--no-plugin-updates -DperformRelease=true
    [INFO] Scanning for projects...
    [INFO] ------------------------------------------------------------------------
    [INFO] ------------------------------------------------------------------------
    [INFO] Error building POM (may not be this project's POM).

    Project ID: null:xxxxxx:hpi:N.N
[INFO] Scanning for projects...
       [INFO] ------------------------------------------------------------------------
       [INFO] ------------------------------------------------------------------------
       [INFO] Failed to resolve artifact.

    GroupId: org.jvnet.hudson.plugins
       ArtifactId: plugin
       Version: 1.212

    Reason: Unable to download the artifact from any repository


    from the specified remote repositories:
          central (
Could not find maven-hpi-plugin jar
If release:prepare fails with an error like the following:
[ERROR] Unresolveable build extension: Plugin or one of its dependencies could not be resolved:
Could not find artifact in central (

You may need to update your local settings.xml. (A build might work, but not a release:prepare.) See here.

Subversion 409 Conflict
If a release:perform fails with an error like the following, retry mvn release:perform later. We don't know the root cause of this problem, but the problem does seem to disappear after a while.
[INFO] [INFO] Error deploying artifact: Connection failed: Unable to connect to
[INFO] svn: The specified baseline is not the latest baseline, so it may not be checked out.
[INFO] svn: CHECKOUT of '/svn/maven2-repository/!svn/bln/1348162': 409 Conflict (
[INFO] [INFO] ------------------------------------------------------------------------
[INFO] [INFO] For more information, run Maven with the -e switch
[INFO] [INFO] ------------------------------------------------------------------------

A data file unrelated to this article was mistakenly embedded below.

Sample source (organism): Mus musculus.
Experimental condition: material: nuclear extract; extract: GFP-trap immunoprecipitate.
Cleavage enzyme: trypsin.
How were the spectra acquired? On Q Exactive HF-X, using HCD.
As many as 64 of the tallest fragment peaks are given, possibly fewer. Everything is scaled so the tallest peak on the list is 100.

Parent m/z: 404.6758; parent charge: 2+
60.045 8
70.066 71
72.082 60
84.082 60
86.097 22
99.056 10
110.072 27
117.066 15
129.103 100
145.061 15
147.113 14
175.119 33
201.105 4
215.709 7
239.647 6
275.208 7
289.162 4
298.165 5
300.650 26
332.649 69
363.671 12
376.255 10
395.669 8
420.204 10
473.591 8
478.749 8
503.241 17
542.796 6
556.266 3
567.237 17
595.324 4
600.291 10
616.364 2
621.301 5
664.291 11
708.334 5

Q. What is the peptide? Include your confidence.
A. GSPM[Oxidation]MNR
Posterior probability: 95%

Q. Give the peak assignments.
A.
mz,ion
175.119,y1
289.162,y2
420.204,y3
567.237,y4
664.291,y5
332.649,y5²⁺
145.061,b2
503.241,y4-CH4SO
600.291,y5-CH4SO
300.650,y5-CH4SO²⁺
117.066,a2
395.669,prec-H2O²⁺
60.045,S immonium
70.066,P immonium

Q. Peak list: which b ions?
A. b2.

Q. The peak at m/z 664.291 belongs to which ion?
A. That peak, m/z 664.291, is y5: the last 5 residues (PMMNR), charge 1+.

git push hangs
Stackoverflow offers suggestions on how to correct this at
For TortoiseGit users
If you use TortoiseGit as a Git client, do followings to have maven to run with TortoiseGit settings.
  1. Write the username/password of your account in settings.xml (See above for details).
    • Passing username/password in the command line seems result that SSH client recognizes the username as the hostname, and fails to connect.
  2. Add the path of msysgit to PATH environment variable. You can see the path to msysgit in TortoiseGit>Settings>General, "Git.exe Path"
    set PATH=C:\Program Files\Git\bin
  3. Set the path of TortoisePlink.exe (in the bin directory of TortoiseGit) to GIT_SSH environment variable.
    set GIT_SSH=C:\Program Files\TortoiseGit\bin\TortoisePlink.exe
  4. Start pageant, and load putty key (ppk).
    pageant path\to\id_rsa.ppk
  5. Run release command without username/password
    mvn release:prepare release:perform

Frequently asked questions

What should the Java package name be?

Most plugins use org.jenkinsci.plugins.*, but if you'd like to use your own package name, feel free to do so.

Help! My plugin is not showing up in the update center.

  1. First, check the release Maven repo and see if your plugin is listed there. If not, your release process failed, and it never left your PC. If you can't resolve this issue, capture the output from mvn release:prepare release:perform and send it to the dev list.
  2. If your new version appears in the SNAPSHOT repo (rather than the "release" repo), see the "Working around common issues" section above
  3. Check if your new version is in This file is updated every 4 hours (plus mirror propagation time), so there's some delay before your new version appears here.
  4. If your plugin appears there but not in your Jenkins update center, visit Manage Plugins / Advanced and click "Check Now" to make Jenkins retrieve the latest update-center.json data.
  5. Search for your plugin's artifact ID in the Update Centre build log to see whether your plugin has been included, or why it has been excluded.
  6. Check the INFRA project for existing issues, or ask on IRC or the developers' mailing list; otherwise you can open an INFRA issue